Rivercorp is on the job

Rivercorp is working with Catalyst Paper to bring work back to the shuttered pulp and paper mill site

Rivercorp is working with Catalyst Paper to bring work back to the shuttered pulp and paper mill site.

Since the company announced the permanent closure of the paper mill last July, there has been much discussion over what to do with the Catalyst property.

Most recently Rivercorp has taken up the crusade to help Catalyst find a new tenant.

“Some things are inherently confidential, but I can openly say we’re working with Catalyst to help them in whatever way possible to bring back business to that site,” said Vic Goodman, Chief Operating Officer of Rivercorp, the city’s economic development body.

Rivercorp’s second quarter operations report acknowledges the organization is working with Catalyst to identify and attract possible light and heavy industrial firms to bring their business to the old mill site.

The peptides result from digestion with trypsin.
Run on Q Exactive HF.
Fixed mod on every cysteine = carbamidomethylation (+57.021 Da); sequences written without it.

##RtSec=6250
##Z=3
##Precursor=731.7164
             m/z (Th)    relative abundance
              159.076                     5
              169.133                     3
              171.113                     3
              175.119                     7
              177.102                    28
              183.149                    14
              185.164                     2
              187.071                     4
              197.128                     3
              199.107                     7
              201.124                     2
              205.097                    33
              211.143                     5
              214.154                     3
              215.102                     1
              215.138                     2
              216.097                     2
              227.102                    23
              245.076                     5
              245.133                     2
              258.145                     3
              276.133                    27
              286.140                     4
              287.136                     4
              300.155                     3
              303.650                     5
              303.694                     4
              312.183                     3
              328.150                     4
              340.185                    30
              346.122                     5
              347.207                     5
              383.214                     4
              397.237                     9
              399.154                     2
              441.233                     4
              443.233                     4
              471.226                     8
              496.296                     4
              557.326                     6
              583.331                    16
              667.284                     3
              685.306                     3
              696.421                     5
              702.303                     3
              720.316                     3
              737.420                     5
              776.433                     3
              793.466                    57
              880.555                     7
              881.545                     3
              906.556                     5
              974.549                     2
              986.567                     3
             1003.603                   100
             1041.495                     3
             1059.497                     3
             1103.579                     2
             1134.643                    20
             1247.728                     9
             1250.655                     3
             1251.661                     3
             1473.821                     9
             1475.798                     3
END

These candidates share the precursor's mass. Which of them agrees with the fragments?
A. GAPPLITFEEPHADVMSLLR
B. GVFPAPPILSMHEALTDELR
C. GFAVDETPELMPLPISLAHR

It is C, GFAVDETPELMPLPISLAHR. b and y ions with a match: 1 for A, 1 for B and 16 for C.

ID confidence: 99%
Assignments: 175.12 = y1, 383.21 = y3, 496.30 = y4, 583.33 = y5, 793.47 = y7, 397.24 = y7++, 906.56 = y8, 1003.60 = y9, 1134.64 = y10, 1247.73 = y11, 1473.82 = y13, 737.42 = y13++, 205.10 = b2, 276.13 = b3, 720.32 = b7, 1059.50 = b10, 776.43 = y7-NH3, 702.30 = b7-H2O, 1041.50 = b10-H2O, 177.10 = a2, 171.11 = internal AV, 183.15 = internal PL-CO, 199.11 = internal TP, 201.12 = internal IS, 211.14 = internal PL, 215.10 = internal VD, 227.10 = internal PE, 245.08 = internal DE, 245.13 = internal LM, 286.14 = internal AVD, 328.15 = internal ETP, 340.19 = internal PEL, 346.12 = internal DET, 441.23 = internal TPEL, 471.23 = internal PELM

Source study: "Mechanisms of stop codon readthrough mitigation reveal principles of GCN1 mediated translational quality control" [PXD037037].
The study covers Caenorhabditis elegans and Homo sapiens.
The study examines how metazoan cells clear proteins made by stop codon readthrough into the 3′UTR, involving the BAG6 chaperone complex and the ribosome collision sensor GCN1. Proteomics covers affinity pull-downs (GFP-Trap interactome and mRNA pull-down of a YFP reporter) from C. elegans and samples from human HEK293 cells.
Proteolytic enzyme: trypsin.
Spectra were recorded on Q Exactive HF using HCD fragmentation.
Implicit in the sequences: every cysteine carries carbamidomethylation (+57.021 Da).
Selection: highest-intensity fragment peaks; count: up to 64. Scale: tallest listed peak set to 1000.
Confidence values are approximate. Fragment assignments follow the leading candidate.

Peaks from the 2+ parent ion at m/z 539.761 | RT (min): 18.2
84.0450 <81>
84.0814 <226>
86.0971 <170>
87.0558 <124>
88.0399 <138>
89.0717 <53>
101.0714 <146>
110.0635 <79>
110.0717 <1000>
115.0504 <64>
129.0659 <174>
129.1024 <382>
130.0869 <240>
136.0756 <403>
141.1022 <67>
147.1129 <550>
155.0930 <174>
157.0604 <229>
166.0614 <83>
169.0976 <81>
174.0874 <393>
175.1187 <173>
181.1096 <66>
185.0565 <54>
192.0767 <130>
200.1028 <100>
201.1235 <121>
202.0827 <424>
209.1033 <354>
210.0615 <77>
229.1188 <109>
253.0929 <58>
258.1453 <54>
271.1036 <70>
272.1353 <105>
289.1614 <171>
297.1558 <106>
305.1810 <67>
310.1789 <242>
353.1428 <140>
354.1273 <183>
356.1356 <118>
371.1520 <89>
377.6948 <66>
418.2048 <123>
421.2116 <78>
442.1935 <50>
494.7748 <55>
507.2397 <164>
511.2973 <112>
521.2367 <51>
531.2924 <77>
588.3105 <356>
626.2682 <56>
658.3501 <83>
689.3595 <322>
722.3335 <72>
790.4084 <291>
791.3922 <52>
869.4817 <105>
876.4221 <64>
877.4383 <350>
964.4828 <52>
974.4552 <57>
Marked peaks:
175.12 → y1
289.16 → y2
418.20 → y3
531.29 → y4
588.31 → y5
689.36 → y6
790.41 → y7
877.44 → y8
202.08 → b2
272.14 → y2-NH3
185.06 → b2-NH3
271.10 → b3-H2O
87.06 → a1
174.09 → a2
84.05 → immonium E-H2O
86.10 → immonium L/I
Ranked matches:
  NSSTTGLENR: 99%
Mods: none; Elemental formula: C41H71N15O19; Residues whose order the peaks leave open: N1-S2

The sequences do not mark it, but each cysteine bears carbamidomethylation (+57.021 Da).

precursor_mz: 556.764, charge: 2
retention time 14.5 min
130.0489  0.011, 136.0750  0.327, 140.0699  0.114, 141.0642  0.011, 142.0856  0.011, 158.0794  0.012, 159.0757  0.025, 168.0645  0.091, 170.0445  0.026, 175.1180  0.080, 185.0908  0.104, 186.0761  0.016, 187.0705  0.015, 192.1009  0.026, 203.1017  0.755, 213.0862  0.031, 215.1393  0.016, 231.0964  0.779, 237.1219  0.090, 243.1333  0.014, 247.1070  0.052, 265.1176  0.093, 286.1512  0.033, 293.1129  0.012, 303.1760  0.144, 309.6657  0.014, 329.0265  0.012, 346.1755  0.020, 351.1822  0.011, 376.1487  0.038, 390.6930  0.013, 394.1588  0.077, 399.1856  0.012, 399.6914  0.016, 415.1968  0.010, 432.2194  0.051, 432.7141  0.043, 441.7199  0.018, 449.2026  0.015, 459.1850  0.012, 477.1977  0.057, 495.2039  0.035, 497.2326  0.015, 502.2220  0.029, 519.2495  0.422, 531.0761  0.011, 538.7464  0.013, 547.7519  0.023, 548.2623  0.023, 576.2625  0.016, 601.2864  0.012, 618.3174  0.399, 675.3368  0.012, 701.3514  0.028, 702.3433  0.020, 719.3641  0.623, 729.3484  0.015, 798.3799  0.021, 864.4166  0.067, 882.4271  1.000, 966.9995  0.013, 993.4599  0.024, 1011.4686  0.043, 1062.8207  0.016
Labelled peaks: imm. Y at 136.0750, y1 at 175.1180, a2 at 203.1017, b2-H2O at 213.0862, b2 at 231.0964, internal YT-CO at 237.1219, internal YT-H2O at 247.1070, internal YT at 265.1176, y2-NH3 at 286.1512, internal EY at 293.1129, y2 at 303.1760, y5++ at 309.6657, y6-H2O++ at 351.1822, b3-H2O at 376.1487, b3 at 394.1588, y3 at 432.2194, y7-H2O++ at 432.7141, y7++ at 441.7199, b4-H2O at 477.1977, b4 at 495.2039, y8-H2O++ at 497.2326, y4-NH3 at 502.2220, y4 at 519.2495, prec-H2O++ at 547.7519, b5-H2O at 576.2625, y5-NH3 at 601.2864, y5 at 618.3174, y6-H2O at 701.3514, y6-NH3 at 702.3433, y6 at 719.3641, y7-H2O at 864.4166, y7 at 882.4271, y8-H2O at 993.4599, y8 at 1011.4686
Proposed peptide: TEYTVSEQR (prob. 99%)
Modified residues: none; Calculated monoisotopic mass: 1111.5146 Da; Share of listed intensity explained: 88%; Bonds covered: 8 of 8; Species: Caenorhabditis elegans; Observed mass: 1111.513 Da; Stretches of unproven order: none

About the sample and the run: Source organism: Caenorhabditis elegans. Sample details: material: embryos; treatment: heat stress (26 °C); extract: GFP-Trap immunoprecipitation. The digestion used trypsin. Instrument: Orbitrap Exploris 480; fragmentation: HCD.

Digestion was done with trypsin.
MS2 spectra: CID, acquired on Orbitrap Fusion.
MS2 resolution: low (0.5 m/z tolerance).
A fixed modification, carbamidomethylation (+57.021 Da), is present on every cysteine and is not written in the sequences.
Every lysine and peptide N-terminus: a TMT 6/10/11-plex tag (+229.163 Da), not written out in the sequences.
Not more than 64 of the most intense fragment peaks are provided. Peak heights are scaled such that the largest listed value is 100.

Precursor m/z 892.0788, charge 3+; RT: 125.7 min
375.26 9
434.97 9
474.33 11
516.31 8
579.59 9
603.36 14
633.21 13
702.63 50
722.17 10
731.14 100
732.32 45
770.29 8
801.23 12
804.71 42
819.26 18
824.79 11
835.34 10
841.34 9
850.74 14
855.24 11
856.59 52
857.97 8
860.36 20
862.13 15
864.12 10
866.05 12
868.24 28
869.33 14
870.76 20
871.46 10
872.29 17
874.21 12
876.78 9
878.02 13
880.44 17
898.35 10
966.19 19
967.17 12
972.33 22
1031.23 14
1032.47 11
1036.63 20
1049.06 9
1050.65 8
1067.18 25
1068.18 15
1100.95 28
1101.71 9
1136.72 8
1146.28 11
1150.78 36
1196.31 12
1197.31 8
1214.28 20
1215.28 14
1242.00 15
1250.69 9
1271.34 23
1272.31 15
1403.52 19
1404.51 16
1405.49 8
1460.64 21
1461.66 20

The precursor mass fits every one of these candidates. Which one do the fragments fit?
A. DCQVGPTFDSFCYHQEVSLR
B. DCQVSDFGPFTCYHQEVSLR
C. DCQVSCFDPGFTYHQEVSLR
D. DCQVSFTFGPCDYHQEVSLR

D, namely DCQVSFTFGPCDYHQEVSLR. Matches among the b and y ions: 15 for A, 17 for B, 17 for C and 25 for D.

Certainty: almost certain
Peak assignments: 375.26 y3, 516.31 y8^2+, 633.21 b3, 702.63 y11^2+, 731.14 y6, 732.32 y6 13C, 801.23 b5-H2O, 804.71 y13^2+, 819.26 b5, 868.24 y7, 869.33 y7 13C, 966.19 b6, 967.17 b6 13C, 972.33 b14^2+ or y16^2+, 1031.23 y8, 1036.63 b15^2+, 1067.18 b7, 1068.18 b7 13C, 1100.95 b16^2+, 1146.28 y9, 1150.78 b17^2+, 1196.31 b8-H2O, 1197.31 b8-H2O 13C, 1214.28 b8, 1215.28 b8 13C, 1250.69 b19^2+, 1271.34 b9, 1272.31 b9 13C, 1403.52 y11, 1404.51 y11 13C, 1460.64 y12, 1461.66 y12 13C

Rivercorp has also been helping Catalyst with research and facilitating meetings between the two parties.

This is the second time in just a few months that the issue of how best to utilize the land has come up.

In March the city floated the idea of using the former mill site, and nearby ash dump, as a new municipal landfill site to accommodate the near-capacity Argonaut Road dump.

A group of nearby residents strongly objected to that proposal and the idea of having a garbage dump on the ocean.

The site will likely not be converted into a landfill after a report from consultants, prepared for the Regional District’s solid waste committee, recommended the district look at different options for waste management.

Catalyst has not made any move to dismantle the former mill site or clear out the area, leaving it available and ready for another industrial operation.

Catalyst said last year it chose to close the Elks Falls site, just north of the city, because of a decline in commodity paper markets and uncompetitive labour and tax costs.

In its heyday, the mill employed more than 1,000 workers.